Search Results: mining

There are more than 200 results, only the first 200 are displayed here.

  • AUSTRALIA

    The tweets of Murdoch's self-destruction

    • Michael Mullins
    • 02 February 2015
    9 Comments

    Rupert Murdoch’s tweets about the Prince Philip knighthood were as bizarre as the knighthood itself. It’s clear that the Prime Minister will not comply with Murdoch’s wishes because they were expressed so publicly and in such a self-discrediting manner. But if his directions had been issued behind closed doors, they might have been taken seriously and acted upon. 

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  • ENVIRONMENT

    Australia out of step with Pope's climate action mission

    • Thea Ormerod
    • 27 January 2015
    33 Comments

    It is no coincidence that Pope Francis chose to visit the Philippines before he releases his encyclical on the environment, and that he made a point of visiting Tacloban, which was ground zero for super typhoon Haiyan. This follows the recent UN climate talks in Lima, where Australian negotiators so regularly blocked consensus that they won us the 'colossal fossil' award for 2014 from environmental observers.       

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  • AUSTRALIA

    Another year bites the parliamentary dirt

    • Frank Brennan
    • 09 December 2014
    27 Comments

    What a dreadful year it has been for parliamentary democracy. Speaker Bronwyn Bishop has taken pride in the number of members she has ejected. Senator David Leyonhjelm has introduced his same sex marriage bill in an orderly fashion, but the decision will rest with the Abbott Government, which won't want to to hand the bouquet for breaking the logjam to Leyonhjelm. To get arrangements for the bearing and nurturing of children right, we need our parliament to be a more considered and dignified place than a battlefield.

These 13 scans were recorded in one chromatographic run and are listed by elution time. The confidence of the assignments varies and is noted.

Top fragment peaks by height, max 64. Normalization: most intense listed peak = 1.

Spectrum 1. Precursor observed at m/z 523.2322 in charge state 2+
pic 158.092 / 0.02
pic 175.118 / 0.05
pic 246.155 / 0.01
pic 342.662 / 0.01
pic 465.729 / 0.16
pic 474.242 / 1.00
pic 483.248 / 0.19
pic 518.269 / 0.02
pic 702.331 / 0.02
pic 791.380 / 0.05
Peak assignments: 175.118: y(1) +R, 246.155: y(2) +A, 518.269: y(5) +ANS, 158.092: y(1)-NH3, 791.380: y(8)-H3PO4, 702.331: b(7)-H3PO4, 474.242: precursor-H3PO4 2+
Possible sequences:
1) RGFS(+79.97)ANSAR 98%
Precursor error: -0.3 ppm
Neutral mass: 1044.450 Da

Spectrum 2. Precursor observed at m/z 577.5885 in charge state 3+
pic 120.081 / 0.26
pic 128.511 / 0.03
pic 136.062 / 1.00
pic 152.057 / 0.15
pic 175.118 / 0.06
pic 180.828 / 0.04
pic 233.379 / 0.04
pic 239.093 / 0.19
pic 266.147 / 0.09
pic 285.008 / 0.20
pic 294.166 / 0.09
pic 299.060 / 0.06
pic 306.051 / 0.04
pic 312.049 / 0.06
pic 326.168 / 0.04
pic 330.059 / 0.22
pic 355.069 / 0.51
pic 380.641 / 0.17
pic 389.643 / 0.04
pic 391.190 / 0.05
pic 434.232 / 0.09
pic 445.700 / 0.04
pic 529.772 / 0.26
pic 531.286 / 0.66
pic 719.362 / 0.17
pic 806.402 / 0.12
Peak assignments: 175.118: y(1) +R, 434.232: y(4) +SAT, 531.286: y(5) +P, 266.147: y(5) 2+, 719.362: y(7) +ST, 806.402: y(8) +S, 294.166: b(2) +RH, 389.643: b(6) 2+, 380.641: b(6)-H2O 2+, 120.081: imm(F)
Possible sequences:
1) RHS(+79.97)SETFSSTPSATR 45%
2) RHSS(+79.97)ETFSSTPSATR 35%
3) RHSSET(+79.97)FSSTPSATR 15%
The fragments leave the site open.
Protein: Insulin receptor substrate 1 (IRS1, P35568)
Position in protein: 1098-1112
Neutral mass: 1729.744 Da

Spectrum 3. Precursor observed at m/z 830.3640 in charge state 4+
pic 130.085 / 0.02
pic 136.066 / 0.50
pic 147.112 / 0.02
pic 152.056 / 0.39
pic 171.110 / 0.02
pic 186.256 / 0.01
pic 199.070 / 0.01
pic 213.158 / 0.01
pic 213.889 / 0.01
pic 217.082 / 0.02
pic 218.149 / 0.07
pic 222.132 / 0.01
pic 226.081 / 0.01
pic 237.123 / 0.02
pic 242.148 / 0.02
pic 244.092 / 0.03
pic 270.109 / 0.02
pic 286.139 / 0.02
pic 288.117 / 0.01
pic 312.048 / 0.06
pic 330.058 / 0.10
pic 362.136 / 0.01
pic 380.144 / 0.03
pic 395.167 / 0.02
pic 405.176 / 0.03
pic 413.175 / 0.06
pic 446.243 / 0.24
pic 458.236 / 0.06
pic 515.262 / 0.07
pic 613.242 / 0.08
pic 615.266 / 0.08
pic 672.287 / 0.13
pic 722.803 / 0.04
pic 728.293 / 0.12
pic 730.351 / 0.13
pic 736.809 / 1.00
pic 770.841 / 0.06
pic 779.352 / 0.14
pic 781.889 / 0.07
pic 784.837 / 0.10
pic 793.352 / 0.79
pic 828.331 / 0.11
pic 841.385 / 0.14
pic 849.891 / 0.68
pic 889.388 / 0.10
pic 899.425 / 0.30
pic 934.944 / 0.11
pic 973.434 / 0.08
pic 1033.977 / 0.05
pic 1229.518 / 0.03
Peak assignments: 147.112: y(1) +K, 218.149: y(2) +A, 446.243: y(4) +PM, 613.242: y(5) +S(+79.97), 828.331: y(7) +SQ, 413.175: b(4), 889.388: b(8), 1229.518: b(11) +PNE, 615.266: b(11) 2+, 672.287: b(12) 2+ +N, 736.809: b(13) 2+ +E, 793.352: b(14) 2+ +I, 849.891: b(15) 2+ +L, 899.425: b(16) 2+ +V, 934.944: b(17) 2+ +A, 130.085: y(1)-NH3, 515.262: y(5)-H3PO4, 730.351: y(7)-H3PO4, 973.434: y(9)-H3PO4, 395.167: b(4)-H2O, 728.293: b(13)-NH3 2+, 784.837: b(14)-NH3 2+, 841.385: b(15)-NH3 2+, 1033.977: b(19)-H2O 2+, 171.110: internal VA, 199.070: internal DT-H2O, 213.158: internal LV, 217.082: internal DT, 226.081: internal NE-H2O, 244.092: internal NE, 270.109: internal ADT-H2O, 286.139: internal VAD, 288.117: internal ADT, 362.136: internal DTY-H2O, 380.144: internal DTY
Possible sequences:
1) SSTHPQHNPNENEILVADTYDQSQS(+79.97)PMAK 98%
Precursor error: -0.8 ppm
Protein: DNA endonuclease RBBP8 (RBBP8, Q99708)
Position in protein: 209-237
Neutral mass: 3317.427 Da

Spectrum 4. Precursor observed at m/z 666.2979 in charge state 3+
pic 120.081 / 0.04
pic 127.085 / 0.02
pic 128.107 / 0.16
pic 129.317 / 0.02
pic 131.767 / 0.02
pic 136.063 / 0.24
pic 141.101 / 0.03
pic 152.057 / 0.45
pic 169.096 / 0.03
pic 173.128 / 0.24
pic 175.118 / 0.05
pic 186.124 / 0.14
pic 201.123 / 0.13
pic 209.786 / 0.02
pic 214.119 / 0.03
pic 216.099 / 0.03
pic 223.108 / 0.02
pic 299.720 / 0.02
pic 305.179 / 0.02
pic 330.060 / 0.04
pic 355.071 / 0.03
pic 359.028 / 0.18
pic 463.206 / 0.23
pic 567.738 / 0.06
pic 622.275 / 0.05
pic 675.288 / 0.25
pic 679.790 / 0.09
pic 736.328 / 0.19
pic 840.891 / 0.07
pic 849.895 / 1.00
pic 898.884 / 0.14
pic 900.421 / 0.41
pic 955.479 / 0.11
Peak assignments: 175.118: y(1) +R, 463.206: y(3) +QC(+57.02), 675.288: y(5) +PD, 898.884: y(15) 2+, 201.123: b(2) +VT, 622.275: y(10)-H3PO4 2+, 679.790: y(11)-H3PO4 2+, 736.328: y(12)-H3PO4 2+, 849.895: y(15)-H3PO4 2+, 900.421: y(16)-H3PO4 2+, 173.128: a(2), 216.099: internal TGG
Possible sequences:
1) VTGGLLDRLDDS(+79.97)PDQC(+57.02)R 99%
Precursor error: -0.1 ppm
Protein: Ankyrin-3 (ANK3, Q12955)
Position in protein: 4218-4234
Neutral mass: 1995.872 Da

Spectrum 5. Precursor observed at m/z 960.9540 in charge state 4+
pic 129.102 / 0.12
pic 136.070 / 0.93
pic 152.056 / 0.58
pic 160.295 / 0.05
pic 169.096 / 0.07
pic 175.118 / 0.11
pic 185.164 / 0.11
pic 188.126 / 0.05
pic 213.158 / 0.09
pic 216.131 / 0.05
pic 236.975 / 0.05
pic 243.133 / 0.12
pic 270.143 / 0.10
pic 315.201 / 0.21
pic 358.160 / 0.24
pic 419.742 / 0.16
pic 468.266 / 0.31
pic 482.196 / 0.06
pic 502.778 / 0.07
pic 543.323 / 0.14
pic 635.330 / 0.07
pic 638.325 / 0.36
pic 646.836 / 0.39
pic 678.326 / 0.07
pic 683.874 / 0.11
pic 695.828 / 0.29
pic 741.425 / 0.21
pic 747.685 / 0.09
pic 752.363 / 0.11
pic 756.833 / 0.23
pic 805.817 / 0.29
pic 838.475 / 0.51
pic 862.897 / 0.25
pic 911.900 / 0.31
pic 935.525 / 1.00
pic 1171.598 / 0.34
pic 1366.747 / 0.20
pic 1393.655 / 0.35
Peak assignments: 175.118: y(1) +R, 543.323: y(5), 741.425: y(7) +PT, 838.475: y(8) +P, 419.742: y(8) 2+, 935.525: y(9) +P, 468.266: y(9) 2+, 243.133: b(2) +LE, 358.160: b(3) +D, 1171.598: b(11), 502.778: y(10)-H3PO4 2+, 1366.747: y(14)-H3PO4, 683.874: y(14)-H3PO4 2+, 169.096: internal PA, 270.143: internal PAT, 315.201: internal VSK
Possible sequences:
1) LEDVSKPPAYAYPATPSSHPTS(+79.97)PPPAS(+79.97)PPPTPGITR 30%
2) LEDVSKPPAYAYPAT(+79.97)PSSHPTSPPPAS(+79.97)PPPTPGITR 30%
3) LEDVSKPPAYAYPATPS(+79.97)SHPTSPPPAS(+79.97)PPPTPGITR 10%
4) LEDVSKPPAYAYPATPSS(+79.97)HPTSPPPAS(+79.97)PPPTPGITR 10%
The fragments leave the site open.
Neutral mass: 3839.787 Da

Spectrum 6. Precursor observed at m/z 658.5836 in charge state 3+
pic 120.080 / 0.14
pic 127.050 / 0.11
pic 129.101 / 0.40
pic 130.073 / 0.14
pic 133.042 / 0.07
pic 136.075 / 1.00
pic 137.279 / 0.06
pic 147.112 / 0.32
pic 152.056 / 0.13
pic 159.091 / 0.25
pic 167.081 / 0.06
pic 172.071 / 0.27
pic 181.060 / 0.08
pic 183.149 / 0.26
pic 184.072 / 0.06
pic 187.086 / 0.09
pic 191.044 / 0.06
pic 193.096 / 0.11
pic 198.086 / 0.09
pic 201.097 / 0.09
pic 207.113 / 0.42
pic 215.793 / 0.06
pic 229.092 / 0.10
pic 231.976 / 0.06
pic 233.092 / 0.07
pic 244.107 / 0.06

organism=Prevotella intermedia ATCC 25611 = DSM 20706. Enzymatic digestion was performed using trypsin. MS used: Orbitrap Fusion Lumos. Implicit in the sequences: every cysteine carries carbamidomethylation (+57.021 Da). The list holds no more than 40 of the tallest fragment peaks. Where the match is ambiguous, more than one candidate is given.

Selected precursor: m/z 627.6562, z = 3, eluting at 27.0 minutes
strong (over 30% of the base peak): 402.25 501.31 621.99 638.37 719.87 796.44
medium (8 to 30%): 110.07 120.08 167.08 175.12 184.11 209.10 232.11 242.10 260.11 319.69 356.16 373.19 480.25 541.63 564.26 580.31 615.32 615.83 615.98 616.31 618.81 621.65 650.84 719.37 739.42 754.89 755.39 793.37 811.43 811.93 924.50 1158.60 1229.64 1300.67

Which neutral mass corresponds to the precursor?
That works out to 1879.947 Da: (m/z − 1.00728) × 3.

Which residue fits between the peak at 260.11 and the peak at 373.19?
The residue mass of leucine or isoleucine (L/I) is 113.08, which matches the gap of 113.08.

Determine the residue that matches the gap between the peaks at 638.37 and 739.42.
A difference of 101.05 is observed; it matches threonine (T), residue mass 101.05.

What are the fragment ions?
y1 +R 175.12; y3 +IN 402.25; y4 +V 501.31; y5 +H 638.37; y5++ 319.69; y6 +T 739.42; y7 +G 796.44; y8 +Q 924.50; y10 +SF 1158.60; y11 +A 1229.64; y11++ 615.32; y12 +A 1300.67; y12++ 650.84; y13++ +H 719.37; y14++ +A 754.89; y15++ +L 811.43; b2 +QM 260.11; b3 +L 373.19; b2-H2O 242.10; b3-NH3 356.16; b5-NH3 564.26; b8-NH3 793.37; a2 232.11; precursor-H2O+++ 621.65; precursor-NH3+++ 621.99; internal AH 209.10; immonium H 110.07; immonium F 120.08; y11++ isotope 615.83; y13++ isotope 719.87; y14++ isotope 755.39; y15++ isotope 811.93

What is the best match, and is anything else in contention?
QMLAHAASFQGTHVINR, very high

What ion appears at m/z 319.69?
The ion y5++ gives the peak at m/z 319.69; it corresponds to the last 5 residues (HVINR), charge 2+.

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  • AUSTRALIA

    Abbott's woes through Pope's human values lens

    • Andrew Hamilton
    • 04 December 2014
    23 Comments

    Pope Francis' recent reflections on Europe apply also to Australia. He points to the cult of economic growth that exists at the expense of human values and the relationships that shape our humanity. His critique suggests the challenge facing our Government is not to make its policies appear more palatable when they're not, but to offer policies that are in themselves enriching.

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  • AUSTRALIA

    Jacqui Lambie and wildcard senators are not rogues

    • Tony Kevin
    • 25 November 2014
    22 Comments

    Jacqui Lambie has resigned from the Palmer United Party, apologising to the nation for weeks of acrimonious sniping and instability in parliament. We can understand the hostility of the major parties, and even the Greens, to independent and PUP senators who took office mid-year. But it is not in their self-interest to try to exploit differences and to weaken and destabilise the newbie senators.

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  • ECONOMICS

    Why the rich are getting richer

    • David James
    • 19 November 2014
    6 Comments

    Investing capital in the production of goods and services may create jobs, but it's not the best way to make money. It's more profitable to manipulate the financial system to create more money from money, which is why the finance sector does so well. The polarisation of wealth is less extreme in Australia, but we have our own capital-driven Ponzi scheme - the residential property market, which has become an exercise in making money out of money.